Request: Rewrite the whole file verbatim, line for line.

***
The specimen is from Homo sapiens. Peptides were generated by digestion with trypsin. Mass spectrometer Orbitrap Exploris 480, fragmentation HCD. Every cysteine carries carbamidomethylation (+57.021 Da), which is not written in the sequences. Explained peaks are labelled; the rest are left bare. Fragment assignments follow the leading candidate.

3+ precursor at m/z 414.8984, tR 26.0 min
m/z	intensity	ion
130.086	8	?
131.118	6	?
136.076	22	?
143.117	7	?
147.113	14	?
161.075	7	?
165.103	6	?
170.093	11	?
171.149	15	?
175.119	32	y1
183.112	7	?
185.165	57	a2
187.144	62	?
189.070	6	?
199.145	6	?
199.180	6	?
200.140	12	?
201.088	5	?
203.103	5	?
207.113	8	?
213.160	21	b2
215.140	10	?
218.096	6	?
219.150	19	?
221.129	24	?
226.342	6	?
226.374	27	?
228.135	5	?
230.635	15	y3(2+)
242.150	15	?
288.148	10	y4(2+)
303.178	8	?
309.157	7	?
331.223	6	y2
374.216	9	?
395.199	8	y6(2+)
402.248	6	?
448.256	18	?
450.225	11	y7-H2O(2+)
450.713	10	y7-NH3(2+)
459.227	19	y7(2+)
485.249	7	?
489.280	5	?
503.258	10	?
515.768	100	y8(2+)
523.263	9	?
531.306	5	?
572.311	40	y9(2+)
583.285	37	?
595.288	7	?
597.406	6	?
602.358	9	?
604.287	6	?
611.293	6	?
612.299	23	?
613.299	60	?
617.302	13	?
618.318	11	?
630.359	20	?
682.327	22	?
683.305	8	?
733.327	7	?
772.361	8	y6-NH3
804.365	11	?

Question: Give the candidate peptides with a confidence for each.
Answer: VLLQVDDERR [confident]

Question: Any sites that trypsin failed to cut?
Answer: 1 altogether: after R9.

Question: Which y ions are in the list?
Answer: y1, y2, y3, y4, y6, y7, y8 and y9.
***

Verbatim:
The specimen is from Homo sapiens. Peptides were generated by digestion with trypsin. Mass spectrometer Orbitrap Exploris 480, fragmentation HCD. Every cysteine carries carbamidomethylation (+57.021 Da), which is not written in the sequences. Explained peaks are labelled; the rest are left bare. Fragment assignments follow the leading candidate.

3+ precursor at m/z 414.8984, tR 26.0 min
m/z	intensity	ion
130.086	8	?
131.118	6	?
136.076	22	?
143.117	7	?
147.113	14	?
161.075	7	?
165.103	6	?
170.093	11	?
171.149	15	?
175.119	32	y1
183.112	7	?
185.165	57	a2
187.144	62	?
189.070	6	?
199.145	6	?
199.180	6	?
200.140	12	?
201.088	5	?
203.103	5	?
207.113	8	?
213.160	21	b2
215.140	10	?
218.096	6	?
219.150	19	?
221.129	24	?
226.342	6	?
226.374	27	?
228.135	5	?
230.635	15	y3(2+)
242.150	15	?
288.148	10	y4(2+)
303.178	8	?
309.157	7	?
331.223	6	y2
374.216	9	?
395.199	8	y6(2+)
402.248	6	?
448.256	18	?
450.225	11	y7-H2O(2+)
450.713	10	y7-NH3(2+)
459.227	19	y7(2+)
485.249	7	?
489.280	5	?
503.258	10	?
515.768	100	y8(2+)
523.263	9	?
531.306	5	?
572.311	40	y9(2+)
583.285	37	?
595.288	7	?
597.406	6	?
602.358	9	?
604.287	6	?
611.293	6	?
612.299	23	?
613.299	60	?
617.302	13	?
618.318	11	?
630.359	20	?
682.327	22	?
683.305	8	?
733.327	7	?
772.361	8	y6-NH3
804.365	11	?

Question: Give the candidate peptides with a confidence for each.
Answer: VLLQVDDERR [confident]

Question: Any sites that trypsin failed to cut?
Answer: 1 altogether: after R9.

Question: Which y ions are in the list?
Answer: y1, y2, y3, y4, y6, y7, y8 and y9.